This is all completely and utterly dependent on having at least 8 hours of uninterrupted, comfortable (i.e. in my own super-squishy bed) sleep a night, being able to go to bed when I’m tired, wake up naturally and get up when I’m able to. It’s also dependent on me being able to stop when I need to, rest when my body tells me to, eat a healthy balanced diet, keep stress to a minimum, avoid people with infectious illnesses and generally look after myself mindfully and carefully. This is not always possible or realistic, cause life.
When someone asks how I’m feeling, I tend to automatically focus on the emotional and on the positive, cause I’m generally pretty ‘up’ most of the time. I’ll talk about something that’s made me smile recently or felt like an achievement or been a good experience. I’m usually fine, or good, or great, or awesome. On a bad day, I’m feeling a bit rough, but I’m sure tomorrow will be better. No-one apart from my husband or very close friends ever witness me in full-on sick-as-all-hell mode, because I’m not in a fit state to go out or be around people when my symptoms are really bad. If the first thing you knew about me was to have met me on a bad day (or during a bad week or month), or to have read one of my venting-cause-I’m-sad-today posts on here, then asked how I was and I said “Great!” or “Much better, thanks”, you might be tempted to start throwing the word ‘recovery’ around.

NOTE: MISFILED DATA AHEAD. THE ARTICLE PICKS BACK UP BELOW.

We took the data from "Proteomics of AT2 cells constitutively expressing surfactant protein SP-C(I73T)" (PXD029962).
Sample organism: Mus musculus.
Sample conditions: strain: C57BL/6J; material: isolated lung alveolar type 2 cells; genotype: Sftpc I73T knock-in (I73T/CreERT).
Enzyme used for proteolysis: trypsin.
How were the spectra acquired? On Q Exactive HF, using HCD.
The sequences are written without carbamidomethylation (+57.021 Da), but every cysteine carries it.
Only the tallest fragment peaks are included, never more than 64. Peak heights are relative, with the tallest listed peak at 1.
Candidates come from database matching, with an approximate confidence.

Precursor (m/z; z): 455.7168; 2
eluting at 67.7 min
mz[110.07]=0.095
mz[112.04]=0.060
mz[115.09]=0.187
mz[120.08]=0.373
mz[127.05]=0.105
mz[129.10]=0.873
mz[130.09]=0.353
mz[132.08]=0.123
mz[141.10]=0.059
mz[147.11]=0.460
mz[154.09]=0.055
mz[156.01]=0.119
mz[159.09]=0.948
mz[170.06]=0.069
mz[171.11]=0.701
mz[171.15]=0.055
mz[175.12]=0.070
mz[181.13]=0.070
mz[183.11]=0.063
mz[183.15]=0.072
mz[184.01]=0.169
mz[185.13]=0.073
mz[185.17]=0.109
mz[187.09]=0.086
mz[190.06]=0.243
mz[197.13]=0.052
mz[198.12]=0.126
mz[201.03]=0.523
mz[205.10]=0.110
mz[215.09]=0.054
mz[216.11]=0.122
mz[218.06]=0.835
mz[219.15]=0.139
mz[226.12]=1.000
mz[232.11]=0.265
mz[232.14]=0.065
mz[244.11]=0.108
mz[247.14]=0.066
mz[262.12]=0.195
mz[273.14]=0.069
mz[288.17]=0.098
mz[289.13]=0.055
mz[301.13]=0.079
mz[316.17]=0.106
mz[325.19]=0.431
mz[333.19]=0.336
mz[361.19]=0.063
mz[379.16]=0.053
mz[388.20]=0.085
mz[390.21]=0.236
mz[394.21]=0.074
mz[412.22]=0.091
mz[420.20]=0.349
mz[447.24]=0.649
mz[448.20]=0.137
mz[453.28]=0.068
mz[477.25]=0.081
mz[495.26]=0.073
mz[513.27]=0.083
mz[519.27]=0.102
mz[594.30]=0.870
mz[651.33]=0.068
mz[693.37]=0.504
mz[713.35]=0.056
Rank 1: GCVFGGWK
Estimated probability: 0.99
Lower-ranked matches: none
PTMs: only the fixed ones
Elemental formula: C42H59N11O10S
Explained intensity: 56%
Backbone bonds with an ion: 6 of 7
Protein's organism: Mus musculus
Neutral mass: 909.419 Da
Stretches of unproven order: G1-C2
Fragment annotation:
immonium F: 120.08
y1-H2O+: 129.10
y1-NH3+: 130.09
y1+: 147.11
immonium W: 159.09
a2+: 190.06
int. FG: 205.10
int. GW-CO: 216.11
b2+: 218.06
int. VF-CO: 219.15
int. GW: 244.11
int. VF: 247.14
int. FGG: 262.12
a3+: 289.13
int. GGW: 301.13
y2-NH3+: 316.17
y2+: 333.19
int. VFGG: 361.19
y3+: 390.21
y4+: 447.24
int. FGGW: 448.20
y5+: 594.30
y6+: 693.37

But here’s the thing. I am not recovered. I am nowhere near my pre-illness state. I cannot do the vast majority of things I could do before I had M.E. My life is still severely and dramatically restricted and limited by this condition. I cannot get out of bed at 5am, go for a run or a cycle, get ready for work, commute, work at full day, maybe stop for grocery shopping on the way home, repeat four more times, then spend the weekend mountain biking, camping or dancing. I cannot work full time. A full week’s exercisey moving around stuff now is about the equivalent of one day’s gym-going pre-illness, if I can do it at all. It takes a looooong time to recover from a cold or flu.
I am better than I was. I have better days, weeks and months. I have fewer periods of being completely bed-bound or house-bound. But I am not recovered. Even when I say I’m feeling great today.
To quote the article linked at the top, “Here’s a suggestion, dear researchers. Why not go back and ask those patients if they can now do what they did before they were ill”.